The opinion of the court was delivered by: ANITA B. BRODY
Plaintiff, a pro se prisoner, commenced this action under 42 U.S.C. § 1983. He alleges that his Eighth and Fourteenth Amendment rights under the United States Constitution were violated when officials at the State Correctional Institution ("SCI") at Frackville denied him his bi-weekly allotment of free cigarettes and denied him his right to purchase cigarettes for a six week period of his confinement in disciplinary custody there. Named as Defendants are the Commissioner of the Pennsylvania Department of Corrections, the Superintendent at SCI Frackville, and the Superintendent's Assistant. Before me is Defendants' motion for summary judgment. For the reasons set forth below, I grant it.
On June 9, 1993, Plaintiff was placed in the disciplinary custody wing of the RHU at SCI Frackville for misconduct unrelated to this action. Id. at 7. Sometime during this confinement in disciplinary custody, Plaintiff began to smoke again. Id. As an indigent inmate in disciplinary custody, Plaintiff was entitled under prison administrative directives then in force to one free package of cigarettes every two weeks. Id. While applicable directives also permitted inmates in disciplinary custody to purchase a similar quantity of cigarettes from the prison commissary, Plaintiff lacked the funds to avail himself of this permission and was dependent for his smoking habit on the free cigarettes provided by the prison. Id. at 11, 16-17. Plaintiff received his free bi-weekly cigarette allotment until sometime in late July or early August of 1993, consuming most of it himself and "sharing" the balance with other prisoners. Id. at 14-15. On an allotment date in late July or early August of 1993, neither Plaintiff nor the other indigent prisoners in his disciplinary custody wing received their bi-weekly allowance of free cigarettes. Id. at 15-16.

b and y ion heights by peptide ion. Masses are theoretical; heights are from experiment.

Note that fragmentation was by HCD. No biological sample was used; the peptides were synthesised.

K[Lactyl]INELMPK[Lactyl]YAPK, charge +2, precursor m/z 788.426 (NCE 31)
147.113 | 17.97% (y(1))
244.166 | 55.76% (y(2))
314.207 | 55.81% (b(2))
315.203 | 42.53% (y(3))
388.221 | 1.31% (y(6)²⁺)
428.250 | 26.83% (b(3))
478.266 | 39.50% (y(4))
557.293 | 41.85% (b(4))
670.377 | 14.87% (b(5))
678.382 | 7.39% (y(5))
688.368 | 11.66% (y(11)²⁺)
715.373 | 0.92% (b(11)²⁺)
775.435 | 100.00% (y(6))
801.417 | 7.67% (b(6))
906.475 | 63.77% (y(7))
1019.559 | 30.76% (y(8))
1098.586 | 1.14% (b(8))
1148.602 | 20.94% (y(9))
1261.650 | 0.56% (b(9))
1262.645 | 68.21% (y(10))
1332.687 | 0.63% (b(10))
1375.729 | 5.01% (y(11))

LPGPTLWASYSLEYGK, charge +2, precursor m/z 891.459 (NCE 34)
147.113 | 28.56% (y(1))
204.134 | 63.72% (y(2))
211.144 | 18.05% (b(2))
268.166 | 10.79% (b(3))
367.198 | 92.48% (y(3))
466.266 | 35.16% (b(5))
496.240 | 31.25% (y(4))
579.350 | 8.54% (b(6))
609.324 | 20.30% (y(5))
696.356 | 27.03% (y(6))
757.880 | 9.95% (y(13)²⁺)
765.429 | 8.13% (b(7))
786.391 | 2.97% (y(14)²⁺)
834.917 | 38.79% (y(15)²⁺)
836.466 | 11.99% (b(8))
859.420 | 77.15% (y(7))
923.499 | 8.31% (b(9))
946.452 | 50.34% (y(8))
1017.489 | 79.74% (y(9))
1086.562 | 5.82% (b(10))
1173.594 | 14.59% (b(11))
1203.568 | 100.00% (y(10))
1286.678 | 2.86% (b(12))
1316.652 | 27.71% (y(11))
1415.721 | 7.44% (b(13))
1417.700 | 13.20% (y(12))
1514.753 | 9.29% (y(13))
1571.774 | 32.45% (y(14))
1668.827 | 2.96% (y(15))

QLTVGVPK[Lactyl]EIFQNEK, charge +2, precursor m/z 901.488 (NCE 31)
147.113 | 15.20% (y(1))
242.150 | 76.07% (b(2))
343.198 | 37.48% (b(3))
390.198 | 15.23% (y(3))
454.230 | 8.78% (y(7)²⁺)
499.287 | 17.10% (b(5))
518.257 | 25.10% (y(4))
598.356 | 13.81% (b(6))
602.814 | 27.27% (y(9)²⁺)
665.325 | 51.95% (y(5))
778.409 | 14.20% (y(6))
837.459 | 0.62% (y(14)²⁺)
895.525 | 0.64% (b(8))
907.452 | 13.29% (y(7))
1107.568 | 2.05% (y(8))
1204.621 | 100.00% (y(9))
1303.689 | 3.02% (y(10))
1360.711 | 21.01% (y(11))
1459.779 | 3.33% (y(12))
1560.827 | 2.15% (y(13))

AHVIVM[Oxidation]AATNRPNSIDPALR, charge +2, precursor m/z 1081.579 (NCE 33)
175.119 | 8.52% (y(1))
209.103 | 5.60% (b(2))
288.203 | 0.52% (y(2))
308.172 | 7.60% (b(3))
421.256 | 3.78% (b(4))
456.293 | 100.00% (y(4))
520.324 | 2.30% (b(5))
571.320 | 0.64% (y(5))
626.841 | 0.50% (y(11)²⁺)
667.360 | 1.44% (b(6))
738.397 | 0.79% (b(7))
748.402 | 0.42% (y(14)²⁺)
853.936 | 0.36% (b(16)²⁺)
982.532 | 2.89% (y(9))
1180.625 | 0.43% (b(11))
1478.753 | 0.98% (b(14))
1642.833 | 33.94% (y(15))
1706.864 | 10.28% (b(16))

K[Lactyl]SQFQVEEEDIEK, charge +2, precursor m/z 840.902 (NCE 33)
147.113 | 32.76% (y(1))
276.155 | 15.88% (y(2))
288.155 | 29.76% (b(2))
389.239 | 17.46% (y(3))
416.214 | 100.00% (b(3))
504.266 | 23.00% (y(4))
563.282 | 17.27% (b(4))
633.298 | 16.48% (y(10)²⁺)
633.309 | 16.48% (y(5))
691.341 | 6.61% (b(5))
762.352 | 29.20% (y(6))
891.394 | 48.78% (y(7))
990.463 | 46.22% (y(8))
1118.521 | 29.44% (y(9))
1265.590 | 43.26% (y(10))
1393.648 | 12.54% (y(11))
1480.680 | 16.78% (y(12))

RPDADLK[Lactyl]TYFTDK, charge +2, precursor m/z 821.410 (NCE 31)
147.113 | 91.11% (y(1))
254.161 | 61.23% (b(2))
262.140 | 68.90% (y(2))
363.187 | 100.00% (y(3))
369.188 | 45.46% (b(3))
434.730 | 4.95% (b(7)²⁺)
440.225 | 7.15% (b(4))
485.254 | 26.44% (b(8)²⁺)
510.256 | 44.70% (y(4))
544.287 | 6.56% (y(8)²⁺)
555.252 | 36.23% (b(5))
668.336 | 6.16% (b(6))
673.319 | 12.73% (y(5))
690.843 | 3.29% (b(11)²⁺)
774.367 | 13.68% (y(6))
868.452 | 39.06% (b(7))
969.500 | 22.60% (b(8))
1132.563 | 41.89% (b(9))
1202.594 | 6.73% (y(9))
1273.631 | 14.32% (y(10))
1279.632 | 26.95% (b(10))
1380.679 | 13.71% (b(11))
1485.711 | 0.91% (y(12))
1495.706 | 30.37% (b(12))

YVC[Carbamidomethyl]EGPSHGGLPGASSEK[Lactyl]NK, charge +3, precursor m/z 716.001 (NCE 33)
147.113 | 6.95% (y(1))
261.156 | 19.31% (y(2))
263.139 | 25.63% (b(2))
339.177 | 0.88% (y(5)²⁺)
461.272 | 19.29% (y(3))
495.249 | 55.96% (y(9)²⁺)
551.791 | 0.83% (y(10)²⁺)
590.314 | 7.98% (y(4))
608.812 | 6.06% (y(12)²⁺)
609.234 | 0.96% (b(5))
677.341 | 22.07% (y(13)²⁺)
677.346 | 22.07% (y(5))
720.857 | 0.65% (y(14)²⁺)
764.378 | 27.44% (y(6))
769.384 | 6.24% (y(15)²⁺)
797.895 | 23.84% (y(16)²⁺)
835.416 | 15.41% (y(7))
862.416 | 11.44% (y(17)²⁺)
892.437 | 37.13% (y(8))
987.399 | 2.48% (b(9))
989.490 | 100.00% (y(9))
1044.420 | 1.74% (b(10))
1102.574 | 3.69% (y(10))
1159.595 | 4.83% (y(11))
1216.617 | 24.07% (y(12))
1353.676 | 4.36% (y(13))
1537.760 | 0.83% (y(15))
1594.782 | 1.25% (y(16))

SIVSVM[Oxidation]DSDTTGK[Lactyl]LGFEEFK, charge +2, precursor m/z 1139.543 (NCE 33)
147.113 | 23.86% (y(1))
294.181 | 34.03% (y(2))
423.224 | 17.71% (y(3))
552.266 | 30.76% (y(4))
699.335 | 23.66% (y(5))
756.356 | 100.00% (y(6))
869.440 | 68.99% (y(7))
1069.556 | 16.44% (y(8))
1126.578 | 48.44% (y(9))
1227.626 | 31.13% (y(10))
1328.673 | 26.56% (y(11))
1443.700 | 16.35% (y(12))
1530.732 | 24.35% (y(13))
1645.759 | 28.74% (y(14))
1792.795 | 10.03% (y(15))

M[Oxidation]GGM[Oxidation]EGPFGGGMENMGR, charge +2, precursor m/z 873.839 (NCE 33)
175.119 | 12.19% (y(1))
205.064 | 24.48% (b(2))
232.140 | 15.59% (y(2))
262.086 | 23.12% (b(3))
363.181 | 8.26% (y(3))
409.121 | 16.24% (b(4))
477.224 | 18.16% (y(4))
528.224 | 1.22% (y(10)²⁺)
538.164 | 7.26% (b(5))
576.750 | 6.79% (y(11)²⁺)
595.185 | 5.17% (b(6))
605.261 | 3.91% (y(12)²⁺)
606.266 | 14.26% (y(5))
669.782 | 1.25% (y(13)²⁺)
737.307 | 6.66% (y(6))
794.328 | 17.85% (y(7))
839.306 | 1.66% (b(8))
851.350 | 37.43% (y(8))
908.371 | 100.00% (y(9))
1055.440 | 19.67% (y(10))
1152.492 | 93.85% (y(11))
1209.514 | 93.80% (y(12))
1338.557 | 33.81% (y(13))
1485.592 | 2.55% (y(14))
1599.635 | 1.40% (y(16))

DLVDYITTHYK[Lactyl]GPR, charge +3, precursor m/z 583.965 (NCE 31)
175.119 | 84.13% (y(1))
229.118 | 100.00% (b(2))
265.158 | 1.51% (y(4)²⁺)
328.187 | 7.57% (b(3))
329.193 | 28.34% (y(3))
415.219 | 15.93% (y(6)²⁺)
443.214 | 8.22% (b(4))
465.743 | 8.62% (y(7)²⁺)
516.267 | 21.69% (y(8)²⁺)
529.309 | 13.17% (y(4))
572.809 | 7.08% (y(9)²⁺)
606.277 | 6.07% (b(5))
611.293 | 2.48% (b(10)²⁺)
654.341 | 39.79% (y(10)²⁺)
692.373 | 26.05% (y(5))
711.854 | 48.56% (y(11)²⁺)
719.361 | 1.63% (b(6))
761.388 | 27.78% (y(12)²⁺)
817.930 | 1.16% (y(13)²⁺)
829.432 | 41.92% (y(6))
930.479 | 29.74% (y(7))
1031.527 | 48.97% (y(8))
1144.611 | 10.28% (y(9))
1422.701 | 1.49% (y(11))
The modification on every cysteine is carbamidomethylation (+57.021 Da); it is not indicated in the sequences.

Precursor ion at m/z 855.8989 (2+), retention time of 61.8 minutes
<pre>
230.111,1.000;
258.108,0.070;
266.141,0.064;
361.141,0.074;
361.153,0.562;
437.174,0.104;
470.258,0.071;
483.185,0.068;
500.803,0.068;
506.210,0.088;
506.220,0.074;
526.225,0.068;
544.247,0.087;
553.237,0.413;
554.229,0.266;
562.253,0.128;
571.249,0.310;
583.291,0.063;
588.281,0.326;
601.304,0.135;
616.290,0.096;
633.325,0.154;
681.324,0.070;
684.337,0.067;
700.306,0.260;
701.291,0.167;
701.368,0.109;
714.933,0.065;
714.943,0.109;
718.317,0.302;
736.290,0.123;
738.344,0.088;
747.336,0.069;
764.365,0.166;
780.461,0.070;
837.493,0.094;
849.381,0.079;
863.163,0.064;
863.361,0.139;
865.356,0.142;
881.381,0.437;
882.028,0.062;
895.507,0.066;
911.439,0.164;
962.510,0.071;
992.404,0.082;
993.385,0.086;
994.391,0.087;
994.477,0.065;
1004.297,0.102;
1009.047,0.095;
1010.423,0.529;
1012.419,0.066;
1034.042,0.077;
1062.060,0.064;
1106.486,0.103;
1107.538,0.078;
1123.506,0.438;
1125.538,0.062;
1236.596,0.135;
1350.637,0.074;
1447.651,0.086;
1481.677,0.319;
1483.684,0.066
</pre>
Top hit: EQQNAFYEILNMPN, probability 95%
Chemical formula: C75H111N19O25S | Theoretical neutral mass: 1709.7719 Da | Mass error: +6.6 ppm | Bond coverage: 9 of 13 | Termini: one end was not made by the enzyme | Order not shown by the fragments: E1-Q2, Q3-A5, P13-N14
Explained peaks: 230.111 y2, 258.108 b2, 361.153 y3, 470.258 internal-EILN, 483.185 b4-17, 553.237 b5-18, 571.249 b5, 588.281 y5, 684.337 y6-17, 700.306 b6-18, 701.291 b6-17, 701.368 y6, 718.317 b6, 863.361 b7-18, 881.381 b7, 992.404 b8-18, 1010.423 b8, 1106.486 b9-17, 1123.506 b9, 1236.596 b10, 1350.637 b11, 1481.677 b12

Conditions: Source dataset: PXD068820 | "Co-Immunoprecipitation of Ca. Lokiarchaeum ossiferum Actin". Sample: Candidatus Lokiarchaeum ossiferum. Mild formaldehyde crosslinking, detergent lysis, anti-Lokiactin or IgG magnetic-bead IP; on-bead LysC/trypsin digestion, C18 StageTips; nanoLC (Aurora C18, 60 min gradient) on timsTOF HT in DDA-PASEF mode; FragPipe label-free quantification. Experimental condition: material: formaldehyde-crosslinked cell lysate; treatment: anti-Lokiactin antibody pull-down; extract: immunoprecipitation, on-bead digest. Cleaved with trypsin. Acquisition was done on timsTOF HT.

In response, Plaintiff filed a grievance with Defendant James Forr, the Superintendent's Assistant at SCI Frackville. Forr Aff., Ex. 2 to Defs.' Mot. for Summ. J., P 3. On August 10, 1993, Defendant Forr personally interviewed Plaintiff about the withholding of his cigarette allotment; on August 13, 1993, Defendant Forr issued a letter formally denying Plaintiff's grievance. Id. PP 4-5. As grounds for his decision, Defendant Forr cited Plaintiff's orientation classification as a non-smoker and suggested that Plaintiff was using prison-provided cigarettes as a form of currency, a practice forbidden under prison policy. Ex. B. to Forr Aff. Defendant Forr also informed Plaintiff in the letter that the prison officer on duty had contradicted Plaintiff's assertion that there was no cigarette distribution on the date in question. Id. On August 15, 1993, Plaintiff appealed Defendant Forr's decision to Defendant Chesney, the Superintendent of SCI Frackville, who affirmed it on August 19, 1993. Forr Aff. PP 6-7. Plaintiff then pursued his appeal to the Pennsylvania Department of Corrections' Central Office Review Committee, which, on September 10, 1993, affirmed the decisions of Defendants Forr and Chesney. Forr Aff. P 9. That same day, Plaintiff was released into the general prison population at SCI Frackville. Pl.'s Dep. at 10.
This civil rights action followed. Plaintiff's claims, all of which are based on the denial of his bi-weekly cigarette allotment between late July or early August, 1993, and September 10, 1993, and on the alleged denial of his right to purchase cigarettes from the prison commissary during the same period, assert violations of the Eighth Amendment's ban on cruel and unusual punishment and of the Fourteenth Amendment's Due Process and Equal Protection Clauses.